And if you believe the southern district deserves its own country, then are we ready to go even finer: to the self-determination of each city, each village, each neighborhood, even each household!

  17. Buxi Says:

    JL,

    Which countries do you think have been most successful in resolving these disputes?

    I don’t really know if I know what parameters to use in judging “success”. I doubt we can have a common standard.

    Most of the above countries have succeeded in avoiding independence, so that in that sense they’re all successful. (Serbia, on the other hand, has not been.) In some of the countries, autonomy has mostly been satisfactory so far. Quebec in Canada, Northern Ireland (after a century of conflict)… these are success stories. The United Kingdom appears to be finding a balance with Wales and Scotland, but we’ll see.

    But in many of the above regions, there’s an active insurgency where people are killed every day. Basque regions of Spain; most of the separatist movements in India; Tamil/Sri Lanka. Many of the countries in the former Soviet Union; Georgia, Ukraine. In that sense, these countries are failing a little bit every day.

    By the way, if you haven’t read this yet:
    http://blog.foolsmountain.com/?p=86

    (I also think that the inclusion of USA is a little misleading here because the core issue of the US civil war was a political/ economic one: slavery; whereas ethnic-nationalism has been at the heart of the other conflicts.)

    Mmm… I’ll concede that it’s a “political” issue (as all the others are). For the south, it was very much a nationalist issue however, and many in the Confederacy appealed to the sense of “Southern culture”. One thing that it’s absolutely not about: slavery. I’ll just paste this passage from Abraham Lincoln’s letters, written in 1862 (2 years after the US Civil War started):

    http://showcase.netins.net/web/creative/lincoln/speeches/greeley.htm

    I would save the Union. I would save it the shortest way under the Constitution. The sooner the national authority can be restored; the nearer the Union will be “the Union as it was.” If there be those who would not save the Union, unless they could at the same time save slavery, I do not agree with them. If there be those who would not save the Union unless they could at the same time destroy slavery, I do not agree with them. My paramount object in this struggle is to save the Union, and is not either to save or to destroy slavery. If I could save the Union without freeing any slave I would do it, and if I could save it by freeing all the slaves I would do it; and if I could save it by freeing some and leaving others alone I would also do that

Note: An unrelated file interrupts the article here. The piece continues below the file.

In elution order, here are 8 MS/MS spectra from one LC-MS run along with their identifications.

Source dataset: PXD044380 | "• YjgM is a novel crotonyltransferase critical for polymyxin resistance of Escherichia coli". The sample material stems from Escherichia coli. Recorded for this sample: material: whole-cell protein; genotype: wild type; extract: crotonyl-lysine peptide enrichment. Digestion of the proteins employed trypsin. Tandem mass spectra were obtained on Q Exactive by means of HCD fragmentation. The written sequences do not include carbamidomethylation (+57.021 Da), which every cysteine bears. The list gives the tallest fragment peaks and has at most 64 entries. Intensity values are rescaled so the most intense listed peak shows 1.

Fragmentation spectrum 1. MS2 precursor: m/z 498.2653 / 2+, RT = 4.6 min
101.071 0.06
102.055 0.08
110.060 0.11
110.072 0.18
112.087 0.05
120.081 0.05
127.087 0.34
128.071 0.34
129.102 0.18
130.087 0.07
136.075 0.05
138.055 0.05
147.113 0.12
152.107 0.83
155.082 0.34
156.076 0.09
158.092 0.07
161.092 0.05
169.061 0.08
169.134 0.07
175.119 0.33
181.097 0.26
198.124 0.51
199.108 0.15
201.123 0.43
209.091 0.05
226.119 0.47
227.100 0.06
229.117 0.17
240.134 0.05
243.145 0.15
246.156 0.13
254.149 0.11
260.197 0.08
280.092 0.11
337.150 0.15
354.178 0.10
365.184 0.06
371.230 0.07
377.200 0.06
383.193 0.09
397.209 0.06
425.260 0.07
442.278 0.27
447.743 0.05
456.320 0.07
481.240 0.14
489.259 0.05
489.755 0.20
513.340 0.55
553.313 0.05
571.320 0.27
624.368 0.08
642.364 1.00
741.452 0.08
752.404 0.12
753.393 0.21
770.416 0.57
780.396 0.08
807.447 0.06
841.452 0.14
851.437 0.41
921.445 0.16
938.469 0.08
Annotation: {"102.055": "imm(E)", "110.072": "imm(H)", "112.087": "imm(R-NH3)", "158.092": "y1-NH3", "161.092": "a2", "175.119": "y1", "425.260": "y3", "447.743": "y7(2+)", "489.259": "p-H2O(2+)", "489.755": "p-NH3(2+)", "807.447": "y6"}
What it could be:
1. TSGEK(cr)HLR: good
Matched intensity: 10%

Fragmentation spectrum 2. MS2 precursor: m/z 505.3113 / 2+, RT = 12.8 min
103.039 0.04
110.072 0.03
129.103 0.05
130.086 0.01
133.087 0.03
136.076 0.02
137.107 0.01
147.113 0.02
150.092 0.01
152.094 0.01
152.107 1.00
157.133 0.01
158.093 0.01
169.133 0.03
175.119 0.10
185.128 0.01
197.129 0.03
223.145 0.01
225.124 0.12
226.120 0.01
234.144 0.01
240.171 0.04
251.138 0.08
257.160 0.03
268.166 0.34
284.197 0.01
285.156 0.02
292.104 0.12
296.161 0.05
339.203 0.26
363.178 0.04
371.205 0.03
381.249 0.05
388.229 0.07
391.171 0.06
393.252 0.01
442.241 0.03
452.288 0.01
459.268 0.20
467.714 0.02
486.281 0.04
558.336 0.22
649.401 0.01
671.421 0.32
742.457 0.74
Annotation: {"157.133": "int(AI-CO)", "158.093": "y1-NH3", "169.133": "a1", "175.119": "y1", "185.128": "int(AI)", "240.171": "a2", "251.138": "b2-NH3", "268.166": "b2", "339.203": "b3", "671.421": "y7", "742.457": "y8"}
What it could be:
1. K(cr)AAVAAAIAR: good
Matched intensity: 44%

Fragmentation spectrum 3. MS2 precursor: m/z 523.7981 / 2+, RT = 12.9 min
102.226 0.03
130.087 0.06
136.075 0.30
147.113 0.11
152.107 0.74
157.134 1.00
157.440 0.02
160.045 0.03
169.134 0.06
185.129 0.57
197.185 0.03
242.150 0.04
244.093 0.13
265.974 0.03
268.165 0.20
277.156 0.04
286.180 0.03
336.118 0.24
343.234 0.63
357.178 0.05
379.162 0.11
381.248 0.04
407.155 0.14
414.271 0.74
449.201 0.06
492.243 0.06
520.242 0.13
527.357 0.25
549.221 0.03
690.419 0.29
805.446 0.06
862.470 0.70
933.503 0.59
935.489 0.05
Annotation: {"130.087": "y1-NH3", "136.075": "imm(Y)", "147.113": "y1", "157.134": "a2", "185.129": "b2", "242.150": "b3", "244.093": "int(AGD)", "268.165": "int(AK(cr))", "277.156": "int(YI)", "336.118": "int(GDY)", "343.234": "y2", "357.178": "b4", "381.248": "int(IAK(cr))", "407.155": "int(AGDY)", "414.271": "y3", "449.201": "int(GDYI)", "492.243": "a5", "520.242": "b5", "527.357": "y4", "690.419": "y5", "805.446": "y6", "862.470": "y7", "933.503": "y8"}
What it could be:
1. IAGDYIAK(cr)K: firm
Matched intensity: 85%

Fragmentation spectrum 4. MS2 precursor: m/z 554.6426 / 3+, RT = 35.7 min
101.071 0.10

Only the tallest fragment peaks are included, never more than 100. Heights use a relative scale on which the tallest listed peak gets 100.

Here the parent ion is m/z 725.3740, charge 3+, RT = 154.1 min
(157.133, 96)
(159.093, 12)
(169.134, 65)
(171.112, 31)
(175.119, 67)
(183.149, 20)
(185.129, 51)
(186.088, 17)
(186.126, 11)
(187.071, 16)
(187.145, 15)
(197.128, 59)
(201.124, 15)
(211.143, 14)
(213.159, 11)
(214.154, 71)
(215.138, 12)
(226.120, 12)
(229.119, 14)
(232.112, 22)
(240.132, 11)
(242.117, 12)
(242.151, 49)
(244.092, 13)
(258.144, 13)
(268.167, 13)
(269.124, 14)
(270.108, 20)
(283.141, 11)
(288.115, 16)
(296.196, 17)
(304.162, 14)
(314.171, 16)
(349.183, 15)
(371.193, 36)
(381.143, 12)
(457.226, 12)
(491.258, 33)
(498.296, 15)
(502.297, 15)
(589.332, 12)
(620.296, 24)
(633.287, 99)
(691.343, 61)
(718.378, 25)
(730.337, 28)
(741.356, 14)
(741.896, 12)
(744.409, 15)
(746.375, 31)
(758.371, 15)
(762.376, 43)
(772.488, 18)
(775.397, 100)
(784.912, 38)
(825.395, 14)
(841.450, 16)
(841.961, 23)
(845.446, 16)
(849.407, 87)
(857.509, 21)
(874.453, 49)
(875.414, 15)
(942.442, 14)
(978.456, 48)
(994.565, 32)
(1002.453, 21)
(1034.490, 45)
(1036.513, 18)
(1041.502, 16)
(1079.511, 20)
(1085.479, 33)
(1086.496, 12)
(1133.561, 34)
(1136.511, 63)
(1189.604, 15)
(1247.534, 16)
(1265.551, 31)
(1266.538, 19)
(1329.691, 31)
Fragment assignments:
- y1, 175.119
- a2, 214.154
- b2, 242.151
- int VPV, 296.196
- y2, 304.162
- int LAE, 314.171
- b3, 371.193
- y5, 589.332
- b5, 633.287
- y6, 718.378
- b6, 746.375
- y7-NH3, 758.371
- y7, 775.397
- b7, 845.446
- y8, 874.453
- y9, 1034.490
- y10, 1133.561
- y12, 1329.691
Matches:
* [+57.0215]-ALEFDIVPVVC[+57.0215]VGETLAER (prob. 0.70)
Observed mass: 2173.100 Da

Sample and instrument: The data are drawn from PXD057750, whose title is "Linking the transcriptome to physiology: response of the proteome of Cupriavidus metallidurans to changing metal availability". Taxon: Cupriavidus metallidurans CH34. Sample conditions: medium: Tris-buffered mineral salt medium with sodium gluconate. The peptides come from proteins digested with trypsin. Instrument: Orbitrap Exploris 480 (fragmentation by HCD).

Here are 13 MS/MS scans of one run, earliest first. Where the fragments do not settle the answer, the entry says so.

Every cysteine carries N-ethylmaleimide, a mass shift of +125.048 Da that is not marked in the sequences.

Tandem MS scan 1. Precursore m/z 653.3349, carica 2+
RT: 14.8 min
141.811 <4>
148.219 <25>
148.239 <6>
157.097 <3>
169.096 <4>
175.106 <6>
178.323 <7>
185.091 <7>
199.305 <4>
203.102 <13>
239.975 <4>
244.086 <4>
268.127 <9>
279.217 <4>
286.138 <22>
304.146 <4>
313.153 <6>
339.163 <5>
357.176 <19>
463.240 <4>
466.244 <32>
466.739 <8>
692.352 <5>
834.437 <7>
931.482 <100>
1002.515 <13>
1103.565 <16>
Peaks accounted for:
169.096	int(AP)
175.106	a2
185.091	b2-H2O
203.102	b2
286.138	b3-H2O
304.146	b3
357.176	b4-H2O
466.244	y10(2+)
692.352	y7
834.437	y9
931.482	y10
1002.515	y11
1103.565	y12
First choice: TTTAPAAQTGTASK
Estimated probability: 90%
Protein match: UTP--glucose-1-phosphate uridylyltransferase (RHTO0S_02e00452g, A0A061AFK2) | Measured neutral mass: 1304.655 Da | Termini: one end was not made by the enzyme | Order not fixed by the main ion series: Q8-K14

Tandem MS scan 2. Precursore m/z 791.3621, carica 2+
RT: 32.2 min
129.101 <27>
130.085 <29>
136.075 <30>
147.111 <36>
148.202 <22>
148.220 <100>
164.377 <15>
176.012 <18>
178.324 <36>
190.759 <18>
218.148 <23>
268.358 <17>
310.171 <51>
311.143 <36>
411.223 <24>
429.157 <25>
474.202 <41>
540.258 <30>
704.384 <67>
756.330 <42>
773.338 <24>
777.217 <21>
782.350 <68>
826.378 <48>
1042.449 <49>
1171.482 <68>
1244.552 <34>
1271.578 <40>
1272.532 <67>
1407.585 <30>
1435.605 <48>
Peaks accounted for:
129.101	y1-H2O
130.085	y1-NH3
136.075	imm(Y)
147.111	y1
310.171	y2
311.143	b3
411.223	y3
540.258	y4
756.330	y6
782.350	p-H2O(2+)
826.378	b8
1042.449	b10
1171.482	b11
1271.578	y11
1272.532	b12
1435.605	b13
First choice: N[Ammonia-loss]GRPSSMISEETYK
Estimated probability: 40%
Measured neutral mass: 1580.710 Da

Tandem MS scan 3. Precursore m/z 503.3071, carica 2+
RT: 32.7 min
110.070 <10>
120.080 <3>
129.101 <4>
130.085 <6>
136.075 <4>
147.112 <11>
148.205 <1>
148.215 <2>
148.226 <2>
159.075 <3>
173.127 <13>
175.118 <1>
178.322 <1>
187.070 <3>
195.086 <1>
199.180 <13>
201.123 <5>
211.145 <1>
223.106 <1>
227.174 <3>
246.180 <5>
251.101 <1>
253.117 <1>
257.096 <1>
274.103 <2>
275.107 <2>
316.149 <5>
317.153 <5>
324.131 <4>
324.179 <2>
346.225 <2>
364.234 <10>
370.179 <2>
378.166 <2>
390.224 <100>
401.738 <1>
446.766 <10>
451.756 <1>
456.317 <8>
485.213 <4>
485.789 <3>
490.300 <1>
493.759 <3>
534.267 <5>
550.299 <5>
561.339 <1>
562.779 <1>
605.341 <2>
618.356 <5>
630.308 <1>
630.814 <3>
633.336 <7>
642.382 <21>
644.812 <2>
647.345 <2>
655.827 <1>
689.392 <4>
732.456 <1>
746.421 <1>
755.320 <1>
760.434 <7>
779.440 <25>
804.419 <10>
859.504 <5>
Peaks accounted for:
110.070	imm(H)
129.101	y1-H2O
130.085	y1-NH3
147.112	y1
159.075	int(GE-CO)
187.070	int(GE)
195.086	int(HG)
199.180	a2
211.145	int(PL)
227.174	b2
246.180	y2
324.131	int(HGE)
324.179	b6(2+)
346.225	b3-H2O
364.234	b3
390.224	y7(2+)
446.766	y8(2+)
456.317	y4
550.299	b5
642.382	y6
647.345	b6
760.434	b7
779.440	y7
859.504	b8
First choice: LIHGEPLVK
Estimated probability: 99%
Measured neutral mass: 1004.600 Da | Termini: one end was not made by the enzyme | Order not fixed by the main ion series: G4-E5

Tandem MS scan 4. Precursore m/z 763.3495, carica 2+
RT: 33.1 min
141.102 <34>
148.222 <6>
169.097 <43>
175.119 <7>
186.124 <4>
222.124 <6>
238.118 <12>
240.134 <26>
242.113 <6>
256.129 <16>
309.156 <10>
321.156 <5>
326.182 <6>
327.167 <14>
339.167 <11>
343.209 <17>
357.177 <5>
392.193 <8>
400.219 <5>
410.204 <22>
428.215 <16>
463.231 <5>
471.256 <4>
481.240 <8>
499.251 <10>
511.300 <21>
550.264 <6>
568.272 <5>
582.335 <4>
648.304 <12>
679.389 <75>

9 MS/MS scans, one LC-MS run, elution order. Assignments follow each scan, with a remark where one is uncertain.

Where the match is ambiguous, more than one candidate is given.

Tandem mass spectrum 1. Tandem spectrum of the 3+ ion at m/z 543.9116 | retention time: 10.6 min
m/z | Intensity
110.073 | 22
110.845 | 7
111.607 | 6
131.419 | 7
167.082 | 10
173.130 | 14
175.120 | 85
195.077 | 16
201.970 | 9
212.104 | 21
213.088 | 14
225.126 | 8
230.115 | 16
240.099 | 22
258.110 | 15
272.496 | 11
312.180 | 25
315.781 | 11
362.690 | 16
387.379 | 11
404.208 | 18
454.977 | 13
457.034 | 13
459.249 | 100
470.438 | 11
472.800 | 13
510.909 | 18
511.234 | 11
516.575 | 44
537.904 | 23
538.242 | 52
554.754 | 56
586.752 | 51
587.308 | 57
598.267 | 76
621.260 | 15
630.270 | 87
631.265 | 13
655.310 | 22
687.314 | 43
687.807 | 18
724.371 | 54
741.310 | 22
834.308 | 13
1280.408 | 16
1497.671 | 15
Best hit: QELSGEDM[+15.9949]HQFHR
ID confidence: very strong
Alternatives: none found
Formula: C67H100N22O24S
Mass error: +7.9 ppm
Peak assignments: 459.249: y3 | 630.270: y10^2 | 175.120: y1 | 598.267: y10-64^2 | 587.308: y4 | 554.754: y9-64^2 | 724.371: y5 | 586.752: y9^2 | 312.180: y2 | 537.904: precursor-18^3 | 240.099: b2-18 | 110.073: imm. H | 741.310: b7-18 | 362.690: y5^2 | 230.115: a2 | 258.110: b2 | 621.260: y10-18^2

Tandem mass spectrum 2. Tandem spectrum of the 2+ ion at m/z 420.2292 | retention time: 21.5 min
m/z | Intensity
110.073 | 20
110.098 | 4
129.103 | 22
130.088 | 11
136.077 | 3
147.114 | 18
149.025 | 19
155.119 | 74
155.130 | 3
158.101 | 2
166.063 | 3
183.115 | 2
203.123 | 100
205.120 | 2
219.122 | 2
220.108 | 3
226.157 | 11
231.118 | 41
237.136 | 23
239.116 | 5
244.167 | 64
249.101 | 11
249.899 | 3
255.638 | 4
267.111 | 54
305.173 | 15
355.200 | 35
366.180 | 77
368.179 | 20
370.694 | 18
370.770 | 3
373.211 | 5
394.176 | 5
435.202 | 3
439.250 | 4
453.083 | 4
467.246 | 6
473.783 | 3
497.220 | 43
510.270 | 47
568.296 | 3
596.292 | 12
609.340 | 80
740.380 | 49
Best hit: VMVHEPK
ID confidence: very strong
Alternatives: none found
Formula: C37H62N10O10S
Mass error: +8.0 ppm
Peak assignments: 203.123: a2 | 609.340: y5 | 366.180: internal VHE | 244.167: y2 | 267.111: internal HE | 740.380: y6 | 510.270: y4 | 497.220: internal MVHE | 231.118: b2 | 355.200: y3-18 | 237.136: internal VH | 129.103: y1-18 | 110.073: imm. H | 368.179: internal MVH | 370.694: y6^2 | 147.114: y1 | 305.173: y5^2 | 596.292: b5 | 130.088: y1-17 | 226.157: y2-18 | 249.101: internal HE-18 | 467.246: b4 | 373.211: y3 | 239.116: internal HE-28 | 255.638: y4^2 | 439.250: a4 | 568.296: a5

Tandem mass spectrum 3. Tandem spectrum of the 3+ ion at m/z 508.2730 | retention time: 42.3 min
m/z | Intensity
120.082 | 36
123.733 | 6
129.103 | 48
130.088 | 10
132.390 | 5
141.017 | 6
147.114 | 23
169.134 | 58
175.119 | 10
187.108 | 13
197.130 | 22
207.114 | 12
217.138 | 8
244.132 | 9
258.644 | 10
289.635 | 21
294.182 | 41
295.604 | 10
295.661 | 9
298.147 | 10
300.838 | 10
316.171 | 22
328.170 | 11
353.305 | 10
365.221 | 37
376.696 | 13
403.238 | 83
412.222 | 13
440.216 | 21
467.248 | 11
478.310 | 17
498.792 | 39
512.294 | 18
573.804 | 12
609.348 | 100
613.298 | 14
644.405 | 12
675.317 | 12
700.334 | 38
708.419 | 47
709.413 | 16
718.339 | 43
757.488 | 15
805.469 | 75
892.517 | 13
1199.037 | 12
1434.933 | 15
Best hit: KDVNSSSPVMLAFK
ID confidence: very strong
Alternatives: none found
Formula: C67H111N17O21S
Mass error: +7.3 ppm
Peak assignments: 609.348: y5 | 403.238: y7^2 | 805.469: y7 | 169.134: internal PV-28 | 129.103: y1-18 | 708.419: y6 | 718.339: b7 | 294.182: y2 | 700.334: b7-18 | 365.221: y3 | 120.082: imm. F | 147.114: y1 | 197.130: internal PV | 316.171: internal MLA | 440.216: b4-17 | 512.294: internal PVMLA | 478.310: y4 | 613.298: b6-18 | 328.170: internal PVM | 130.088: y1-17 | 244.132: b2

18. JL Says:

    Buxi,

    “I’m not really sure what I can say in response to your comment that “Western colonialism is more complicated than I think it is”. Complicated in what way relevant to this discussion? I’m not trying to dodge the question, I just didn’t see anything there interesting to follow up on.”

    “Quite frankly, looking for a simple legal definition (in the Western sovereignty tradition) to any of the above requires that you dumb yourself down and willfully ignore the complexity of the situation.”

    The point I have been trying to make about western colonialism (and perhaps I have been expressing myself poorly -sorry), is that “simple legal definitions (of sovereignty)” don’t occur very often within the history of Western colonialism either. That history is ever bit as complex as Tibet’s history is.
    I think the crux of our disagreement here is not Tibet, but western colonialism. You seem think the latter was a rather simplistic process and that notions of sovereignty have remained static in the west. Whereas I think that colonialism was an extemely complex process in which notions of sovereignty changed enormously. So obviously we will disagree about whether or not Tibet is similar to various European colonies.